[113797.143582] DMA: 0*4kB 0*8kB 0*16kB 0*32kB 0*64kB 0*128kB 0*256kB 0*512kB 1*1024kB (U) 1*2048kB (U) 3*4096kB (M) = 15360kB
[113797.143589] DMA32: 1436*4kB (UME) 3665*8kB (UMEH) 539*16kB (UME) 165*32kB (UMH) 1*64kB (H) 1*128kB (H) 1*256kB (H) 1*512kB (H) 1*1024kB (H) 1*2048kB (H) 0*4096kB = 53000kB
[113797.143599] Normal: 834*4kB (UMEH) 0*8kB 4*16kB (H) 2*32kB (H) 1*64kB (H) 0*128kB 1*256kB (H) 2*512kB (H) 0*1024kB 0*2048kB 0*4096kB = 4808kB
[113797.143607] 3871296 total pagecache pages
[113797.143608] 4192060 pages RAM
[113797.143608] 0 pages HighMem/MovableOnly
[113797.143609] 93921 pages reserved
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ct85711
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Joined: 27 Sep 2005
Posts: 1725

PostPosted: Thu Sep 15, 2016 6:28 pm    Post subject: Reply with quote

Quote:
It has a 1 GbE port, and at most we'll see 90mb down and 60mb up at the same time, so the line isn't getting saturated.


Just a note, your ethernet port is rarely the limiter on your speed, but rather your internet coming to your modem. In general, your modem speed will almost always be your slowest point in your network (unless you have a 100M or a 10M ethernet port, then they may end up being the slow point). If you are going by internal network communication, then your gigabit ethernet will have more of an effect.

An easy way to think of it this way for your speed, your coming up to a toll booth and the traffic at the booth is only 5 mph and you are going 50mph. It doesn't matter what you want, as you are going have to slow down to what everyone at the toll booth is going. Anywhere before the toll booth, you perfectly free to go what ever speed you want.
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cruzr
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Joined: 15 Sep 2016
Posts: 5

PostPosted: Thu Sep 15, 2016 6:34 pm    Post subject: Reply with quote

Here's speedtest output:

Code:
~ # speedtest --simple
Ping: 3.867 ms
Download: 927.47 Mbit/s
Upload: 713.35 Mbit/s


Here's an iperf3 test, the endpoint has a 2.5GbE port.

Code:
Connecting to host online.gigebox.pw, port 5201
[  4] local 85.17.147.135 port 46840 connected to 163.172.215.30 port 5201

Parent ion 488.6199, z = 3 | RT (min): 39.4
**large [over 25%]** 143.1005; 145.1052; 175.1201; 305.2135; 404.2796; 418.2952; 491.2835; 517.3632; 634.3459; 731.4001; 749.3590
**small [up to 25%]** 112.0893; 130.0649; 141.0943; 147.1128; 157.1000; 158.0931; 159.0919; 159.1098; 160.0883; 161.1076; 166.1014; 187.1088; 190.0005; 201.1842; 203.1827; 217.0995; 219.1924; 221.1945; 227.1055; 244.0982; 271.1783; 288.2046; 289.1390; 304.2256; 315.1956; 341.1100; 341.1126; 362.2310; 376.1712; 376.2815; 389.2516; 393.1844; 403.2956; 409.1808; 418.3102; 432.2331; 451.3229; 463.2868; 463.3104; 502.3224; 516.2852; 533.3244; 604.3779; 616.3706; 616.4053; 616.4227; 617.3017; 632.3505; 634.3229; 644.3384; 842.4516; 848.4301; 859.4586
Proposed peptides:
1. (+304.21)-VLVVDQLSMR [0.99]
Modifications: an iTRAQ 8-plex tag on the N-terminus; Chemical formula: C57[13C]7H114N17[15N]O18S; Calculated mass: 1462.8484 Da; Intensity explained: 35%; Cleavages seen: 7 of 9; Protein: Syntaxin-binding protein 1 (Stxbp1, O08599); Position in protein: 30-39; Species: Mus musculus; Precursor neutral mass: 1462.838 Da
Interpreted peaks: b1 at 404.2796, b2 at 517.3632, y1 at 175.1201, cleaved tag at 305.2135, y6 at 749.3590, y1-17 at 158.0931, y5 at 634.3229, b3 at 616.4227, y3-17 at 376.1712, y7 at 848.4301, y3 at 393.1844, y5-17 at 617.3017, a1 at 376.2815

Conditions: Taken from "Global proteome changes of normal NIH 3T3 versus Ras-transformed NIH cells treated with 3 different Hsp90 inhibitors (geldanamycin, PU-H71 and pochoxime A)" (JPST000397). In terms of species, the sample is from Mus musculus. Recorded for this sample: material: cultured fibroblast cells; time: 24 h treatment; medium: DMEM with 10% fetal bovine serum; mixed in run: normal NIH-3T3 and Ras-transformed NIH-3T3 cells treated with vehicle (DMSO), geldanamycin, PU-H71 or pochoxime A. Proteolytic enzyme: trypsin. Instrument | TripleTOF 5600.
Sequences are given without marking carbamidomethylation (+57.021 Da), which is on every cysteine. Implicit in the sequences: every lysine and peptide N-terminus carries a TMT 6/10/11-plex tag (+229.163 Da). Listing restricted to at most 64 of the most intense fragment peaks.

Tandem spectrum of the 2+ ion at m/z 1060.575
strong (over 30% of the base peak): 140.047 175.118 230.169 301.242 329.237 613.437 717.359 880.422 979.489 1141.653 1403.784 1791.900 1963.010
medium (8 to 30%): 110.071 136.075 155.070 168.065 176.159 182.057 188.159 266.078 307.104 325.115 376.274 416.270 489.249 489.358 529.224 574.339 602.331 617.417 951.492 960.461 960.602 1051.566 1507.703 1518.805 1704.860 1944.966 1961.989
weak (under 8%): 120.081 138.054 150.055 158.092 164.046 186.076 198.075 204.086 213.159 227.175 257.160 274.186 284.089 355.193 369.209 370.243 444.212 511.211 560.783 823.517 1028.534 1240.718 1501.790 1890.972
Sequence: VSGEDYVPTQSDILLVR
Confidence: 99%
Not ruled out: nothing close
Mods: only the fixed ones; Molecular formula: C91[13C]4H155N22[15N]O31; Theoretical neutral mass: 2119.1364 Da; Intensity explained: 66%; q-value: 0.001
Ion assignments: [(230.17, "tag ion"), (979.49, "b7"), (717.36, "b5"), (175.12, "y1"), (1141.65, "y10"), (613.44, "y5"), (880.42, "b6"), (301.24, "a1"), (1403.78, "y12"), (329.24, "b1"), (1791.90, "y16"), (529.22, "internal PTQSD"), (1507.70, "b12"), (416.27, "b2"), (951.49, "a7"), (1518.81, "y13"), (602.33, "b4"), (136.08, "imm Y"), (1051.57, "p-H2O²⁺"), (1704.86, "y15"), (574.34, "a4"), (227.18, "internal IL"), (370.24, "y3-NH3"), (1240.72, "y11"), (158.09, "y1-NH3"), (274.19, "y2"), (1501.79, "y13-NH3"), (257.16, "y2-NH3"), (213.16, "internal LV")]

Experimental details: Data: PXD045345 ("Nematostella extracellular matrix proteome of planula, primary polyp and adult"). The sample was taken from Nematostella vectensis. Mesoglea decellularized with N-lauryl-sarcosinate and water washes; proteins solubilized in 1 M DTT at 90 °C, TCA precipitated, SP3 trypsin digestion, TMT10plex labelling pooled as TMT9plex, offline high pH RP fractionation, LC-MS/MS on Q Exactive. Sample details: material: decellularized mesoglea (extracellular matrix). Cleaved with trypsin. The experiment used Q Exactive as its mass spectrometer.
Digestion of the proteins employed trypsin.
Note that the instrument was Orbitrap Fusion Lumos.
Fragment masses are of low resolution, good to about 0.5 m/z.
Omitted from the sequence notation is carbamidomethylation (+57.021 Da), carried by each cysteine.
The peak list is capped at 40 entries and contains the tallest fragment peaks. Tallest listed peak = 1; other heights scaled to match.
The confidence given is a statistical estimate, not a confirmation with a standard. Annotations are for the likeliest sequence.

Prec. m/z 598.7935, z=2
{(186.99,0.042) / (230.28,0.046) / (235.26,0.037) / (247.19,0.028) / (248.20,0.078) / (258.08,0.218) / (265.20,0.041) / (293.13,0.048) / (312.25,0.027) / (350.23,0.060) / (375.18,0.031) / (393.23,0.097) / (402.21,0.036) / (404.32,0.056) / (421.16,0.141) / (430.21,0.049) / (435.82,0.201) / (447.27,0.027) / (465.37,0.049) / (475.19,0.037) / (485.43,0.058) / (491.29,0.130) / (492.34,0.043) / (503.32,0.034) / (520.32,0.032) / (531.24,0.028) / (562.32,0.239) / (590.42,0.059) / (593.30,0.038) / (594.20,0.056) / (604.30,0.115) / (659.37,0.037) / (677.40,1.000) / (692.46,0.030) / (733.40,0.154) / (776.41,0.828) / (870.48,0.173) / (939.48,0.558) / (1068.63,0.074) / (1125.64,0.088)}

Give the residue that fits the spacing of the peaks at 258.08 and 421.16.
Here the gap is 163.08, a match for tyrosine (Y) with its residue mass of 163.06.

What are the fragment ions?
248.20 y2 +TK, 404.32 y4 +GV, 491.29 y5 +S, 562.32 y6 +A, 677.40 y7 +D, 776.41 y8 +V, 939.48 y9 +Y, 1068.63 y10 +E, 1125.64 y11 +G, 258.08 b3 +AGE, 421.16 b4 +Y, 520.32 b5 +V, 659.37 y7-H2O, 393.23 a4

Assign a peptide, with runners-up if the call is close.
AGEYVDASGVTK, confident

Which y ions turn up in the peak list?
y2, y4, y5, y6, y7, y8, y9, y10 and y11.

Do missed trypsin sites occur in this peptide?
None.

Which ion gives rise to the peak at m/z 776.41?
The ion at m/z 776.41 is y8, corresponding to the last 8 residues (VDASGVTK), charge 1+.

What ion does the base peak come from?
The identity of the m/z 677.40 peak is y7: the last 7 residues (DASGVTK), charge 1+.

[ ID] Interval           Transfer     Bandwidth       Retr  Cwnd
[  4]   0.00-1.00   sec   112 MBytes   942 Mbits/sec    0    457 KBytes       
[  4]   1.00-2.00   sec   112 MBytes   938 Mbits/sec    1    329 KBytes       
[  4]   2.00-3.00   sec   109 MBytes   912 Mbits/sec    0    385 KBytes       
[  4]   3.00-4.00   sec   112 MBytes   937 Mbits/sec    0    397 KBytes       
[  4]   4.00-5.00   sec   112 MBytes   937 Mbits/sec    0    414 KBytes       
[  4]   5.00-6.00   sec   112 MBytes   941 Mbits/sec    0    436 KBytes       
[  4]   6.00-7.00   sec   112 MBytes   938 Mbits/sec    0    436 KBytes       
[  4]   7.00-8.00   sec   112 MBytes   942 Mbits/sec    0    436 KBytes       
[  4]   8.00-9.00   sec   112 MBytes   938 Mbits/sec    0    457 KBytes       
[  4]   9.00-10.00  sec   112 MBytes   941 Mbits/sec    0    457 KBytes       
- - - - - - - - - - - - - - - - - - - - - - - - -
[ ID] Interval           Transfer     Bandwidth       Retr
[  4]   0.00-10.00  sec  1.09 GBytes   937 Mbits/sec    1             sender
[  4]   0.00-10.00  sec  1.09 GBytes   936 Mbits/sec                  receiver


The box is capable of reaching greater speeds but I get your point.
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toralf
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Joined: 01 Feb 2004
Posts: 3723
Location: Hamburg

PostPosted: Thu Sep 15, 2016 6:43 pm    Post subject: Reply with quote

Quote:
I adjusted the sysctl.conf
What's about starting with a vanilla sysctl.conf to verify that you config values aren't the culprit ?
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Ant P.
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PostPosted: Thu Sep 15, 2016 7:07 pm    Post subject: Reply with quote

It's failing to allocate memory.

The reason why, we don't know. The stack trace provided is useless because all the symbols are missing.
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cruzr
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Joined: 15 Sep 2016
Posts: 5

PostPosted: Thu Sep 15, 2016 7:43 pm    Post subject: Reply with quote

Ant P. wrote:
It's failing to allocate memory.

The reason why, we don't know. The stack trace provided is useless because all the symbols are missing.



Should a config debugging option in the kernel show us the symbols if it were enabled?



Quote:

What's about starting with a vanilla sysctl.conf to verify that you config values aren't the culprit ?


I will try and report back, but then we are left with poor connection speeds again. I might have to find a Liinux forum with someone who has better knowledge of these settings. I got these from researching "Linux TCP Settings" from some RHEL and Oracle articles, then played with combinations until I got good results.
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Ant P.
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Posts: 6014

PostPosted: Thu Sep 15, 2016 10:27 pm    Post subject: Reply with quote

cruzr wrote:
Should a config debugging option in the kernel show us the symbols if it were enabled?

You need at least CONFIG_FRAME_POINTER=y. Turning it off doesn't speed anything up on 64-bit, it just makes debugging impossible.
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s4e8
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Joined: 29 Jul 2006
Posts: 309

PostPosted: Sun Sep 18, 2016 8:07 am    Post subject: Reply with quote

increase sysctl kernel.min_free_kbytes